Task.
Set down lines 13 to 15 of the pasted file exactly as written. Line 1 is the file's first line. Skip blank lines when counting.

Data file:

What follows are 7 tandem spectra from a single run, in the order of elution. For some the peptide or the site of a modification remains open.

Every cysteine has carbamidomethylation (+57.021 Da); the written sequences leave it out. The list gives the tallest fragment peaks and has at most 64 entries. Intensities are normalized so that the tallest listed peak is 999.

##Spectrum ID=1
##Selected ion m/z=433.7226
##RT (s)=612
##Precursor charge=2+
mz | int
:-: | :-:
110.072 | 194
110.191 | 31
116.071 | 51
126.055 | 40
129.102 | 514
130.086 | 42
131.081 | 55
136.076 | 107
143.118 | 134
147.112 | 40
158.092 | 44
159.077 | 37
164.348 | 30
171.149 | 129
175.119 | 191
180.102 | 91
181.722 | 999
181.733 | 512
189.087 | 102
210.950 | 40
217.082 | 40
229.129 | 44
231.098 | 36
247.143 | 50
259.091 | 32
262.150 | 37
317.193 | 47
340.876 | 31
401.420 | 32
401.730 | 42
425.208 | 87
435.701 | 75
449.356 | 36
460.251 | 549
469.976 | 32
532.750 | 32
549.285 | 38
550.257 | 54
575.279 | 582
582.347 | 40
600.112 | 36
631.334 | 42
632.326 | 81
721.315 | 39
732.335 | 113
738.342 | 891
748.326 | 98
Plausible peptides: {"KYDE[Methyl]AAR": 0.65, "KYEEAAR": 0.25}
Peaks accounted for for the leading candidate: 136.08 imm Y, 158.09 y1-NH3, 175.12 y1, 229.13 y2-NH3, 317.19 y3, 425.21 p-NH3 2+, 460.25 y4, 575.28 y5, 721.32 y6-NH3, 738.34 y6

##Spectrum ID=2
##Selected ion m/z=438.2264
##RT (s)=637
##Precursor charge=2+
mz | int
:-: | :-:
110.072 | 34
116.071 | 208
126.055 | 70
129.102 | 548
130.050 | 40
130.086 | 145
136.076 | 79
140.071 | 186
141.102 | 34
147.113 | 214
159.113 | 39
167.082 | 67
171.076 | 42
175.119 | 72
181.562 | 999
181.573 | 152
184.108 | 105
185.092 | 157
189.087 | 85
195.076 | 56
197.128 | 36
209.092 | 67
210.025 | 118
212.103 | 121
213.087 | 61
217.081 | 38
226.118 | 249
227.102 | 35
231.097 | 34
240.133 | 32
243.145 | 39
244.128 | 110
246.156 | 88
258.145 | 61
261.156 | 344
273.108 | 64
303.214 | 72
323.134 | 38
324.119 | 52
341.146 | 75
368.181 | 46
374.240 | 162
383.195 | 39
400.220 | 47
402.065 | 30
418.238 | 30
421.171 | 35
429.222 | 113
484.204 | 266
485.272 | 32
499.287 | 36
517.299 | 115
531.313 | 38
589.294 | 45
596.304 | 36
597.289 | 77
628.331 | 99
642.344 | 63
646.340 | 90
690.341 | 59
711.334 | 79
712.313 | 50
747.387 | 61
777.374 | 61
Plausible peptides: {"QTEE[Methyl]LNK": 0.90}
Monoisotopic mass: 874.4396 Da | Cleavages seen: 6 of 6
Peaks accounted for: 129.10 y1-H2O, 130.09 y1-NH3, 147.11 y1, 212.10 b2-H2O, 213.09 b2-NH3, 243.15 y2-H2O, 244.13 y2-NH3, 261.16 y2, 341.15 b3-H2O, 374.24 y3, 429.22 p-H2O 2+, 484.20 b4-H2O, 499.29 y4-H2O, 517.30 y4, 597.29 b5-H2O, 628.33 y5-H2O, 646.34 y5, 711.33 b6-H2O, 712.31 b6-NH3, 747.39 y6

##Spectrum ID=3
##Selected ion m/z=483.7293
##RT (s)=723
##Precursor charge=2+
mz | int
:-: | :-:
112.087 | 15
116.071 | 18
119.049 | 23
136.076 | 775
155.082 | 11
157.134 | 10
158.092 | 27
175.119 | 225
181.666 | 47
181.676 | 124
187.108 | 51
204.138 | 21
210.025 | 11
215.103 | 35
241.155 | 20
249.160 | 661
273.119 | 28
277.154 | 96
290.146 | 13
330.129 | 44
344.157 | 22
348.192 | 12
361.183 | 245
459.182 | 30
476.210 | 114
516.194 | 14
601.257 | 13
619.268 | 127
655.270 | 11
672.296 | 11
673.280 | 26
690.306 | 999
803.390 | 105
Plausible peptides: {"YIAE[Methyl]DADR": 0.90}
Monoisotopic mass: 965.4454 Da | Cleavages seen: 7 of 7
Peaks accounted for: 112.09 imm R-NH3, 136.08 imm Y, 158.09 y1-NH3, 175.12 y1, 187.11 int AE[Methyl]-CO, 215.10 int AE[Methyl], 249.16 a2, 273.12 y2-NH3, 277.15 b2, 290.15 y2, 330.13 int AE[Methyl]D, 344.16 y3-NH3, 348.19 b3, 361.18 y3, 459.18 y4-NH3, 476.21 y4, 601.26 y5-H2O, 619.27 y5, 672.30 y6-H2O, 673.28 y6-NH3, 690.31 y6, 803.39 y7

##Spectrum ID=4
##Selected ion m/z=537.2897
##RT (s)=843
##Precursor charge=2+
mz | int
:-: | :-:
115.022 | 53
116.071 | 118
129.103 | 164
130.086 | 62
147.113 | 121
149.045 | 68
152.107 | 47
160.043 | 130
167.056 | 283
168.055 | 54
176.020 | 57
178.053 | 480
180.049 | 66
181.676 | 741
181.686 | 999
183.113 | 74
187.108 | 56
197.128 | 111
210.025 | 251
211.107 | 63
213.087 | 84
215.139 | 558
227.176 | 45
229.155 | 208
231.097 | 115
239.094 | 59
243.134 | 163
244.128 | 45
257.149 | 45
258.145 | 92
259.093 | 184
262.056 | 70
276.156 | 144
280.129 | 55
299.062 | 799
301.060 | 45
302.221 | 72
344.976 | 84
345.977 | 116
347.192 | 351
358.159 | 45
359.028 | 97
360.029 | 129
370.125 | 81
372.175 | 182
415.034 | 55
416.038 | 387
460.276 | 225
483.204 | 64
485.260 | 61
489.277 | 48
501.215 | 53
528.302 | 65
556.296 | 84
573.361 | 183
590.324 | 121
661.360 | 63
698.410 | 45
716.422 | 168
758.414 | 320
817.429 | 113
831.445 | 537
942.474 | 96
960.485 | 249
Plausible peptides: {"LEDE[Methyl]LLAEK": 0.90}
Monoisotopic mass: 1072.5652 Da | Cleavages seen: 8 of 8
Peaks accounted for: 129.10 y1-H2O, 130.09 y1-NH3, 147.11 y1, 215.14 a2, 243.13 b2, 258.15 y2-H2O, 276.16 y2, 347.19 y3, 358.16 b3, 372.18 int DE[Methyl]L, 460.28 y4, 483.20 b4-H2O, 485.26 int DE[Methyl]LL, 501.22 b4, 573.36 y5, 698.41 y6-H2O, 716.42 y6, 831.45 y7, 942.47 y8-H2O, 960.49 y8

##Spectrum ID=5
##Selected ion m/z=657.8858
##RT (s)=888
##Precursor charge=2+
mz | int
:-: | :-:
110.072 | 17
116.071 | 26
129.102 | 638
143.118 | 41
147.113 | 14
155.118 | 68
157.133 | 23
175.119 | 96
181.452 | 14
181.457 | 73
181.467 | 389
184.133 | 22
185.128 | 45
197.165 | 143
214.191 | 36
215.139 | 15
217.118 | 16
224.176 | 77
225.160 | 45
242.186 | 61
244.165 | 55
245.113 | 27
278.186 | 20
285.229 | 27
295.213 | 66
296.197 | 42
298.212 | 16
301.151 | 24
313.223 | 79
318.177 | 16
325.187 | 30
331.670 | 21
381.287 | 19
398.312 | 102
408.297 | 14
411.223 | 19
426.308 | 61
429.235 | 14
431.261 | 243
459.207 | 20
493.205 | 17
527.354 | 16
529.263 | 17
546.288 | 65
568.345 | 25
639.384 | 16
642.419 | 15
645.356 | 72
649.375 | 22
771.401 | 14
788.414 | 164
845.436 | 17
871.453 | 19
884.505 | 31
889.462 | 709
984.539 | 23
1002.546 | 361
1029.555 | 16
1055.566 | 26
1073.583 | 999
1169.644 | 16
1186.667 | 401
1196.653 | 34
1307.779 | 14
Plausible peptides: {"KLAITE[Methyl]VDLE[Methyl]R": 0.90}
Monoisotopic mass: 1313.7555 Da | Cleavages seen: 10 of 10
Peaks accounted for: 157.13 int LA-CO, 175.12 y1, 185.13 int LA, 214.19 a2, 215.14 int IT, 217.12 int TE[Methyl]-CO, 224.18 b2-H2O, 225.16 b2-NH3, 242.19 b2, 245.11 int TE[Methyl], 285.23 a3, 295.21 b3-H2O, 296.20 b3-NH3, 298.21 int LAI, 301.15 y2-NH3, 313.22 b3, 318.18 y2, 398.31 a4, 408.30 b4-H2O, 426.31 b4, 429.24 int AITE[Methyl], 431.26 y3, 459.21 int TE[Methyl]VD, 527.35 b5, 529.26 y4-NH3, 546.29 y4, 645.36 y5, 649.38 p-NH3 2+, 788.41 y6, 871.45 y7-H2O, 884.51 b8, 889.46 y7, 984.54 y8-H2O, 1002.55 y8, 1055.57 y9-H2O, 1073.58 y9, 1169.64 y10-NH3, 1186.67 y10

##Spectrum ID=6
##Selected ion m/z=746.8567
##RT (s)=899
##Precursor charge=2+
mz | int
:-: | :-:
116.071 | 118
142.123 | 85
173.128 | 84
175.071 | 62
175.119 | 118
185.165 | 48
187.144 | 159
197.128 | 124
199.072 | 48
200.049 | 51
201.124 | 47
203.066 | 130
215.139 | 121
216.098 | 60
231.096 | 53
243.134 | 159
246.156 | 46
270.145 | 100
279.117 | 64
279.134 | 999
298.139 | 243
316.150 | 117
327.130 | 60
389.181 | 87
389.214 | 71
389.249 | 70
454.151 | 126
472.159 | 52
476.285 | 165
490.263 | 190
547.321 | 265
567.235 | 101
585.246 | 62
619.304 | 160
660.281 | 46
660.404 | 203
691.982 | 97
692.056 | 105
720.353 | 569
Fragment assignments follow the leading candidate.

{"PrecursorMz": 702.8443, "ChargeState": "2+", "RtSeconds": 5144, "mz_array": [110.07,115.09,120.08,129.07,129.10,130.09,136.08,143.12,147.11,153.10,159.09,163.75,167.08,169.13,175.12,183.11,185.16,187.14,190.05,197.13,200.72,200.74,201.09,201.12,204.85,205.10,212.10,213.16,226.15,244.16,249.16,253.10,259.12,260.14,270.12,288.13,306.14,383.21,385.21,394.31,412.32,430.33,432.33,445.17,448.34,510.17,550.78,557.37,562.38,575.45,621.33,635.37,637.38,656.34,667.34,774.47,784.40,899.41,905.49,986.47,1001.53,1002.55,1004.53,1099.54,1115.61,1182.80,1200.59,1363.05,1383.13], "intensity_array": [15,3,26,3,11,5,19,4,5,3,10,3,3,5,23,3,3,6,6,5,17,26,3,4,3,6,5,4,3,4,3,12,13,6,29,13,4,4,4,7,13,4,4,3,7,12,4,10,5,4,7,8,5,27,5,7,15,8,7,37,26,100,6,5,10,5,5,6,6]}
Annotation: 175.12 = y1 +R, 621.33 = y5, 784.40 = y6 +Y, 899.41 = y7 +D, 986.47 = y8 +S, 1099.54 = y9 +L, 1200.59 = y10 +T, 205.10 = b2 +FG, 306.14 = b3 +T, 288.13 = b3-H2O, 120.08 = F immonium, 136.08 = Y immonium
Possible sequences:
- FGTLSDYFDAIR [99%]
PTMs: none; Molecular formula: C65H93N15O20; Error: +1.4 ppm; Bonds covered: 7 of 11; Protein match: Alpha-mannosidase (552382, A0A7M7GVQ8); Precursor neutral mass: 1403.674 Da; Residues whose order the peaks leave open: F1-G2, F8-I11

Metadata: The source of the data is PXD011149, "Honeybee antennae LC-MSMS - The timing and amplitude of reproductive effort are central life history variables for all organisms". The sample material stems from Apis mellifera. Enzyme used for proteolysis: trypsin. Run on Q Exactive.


129.102 | 514
130.086 | 42
131.081 | 55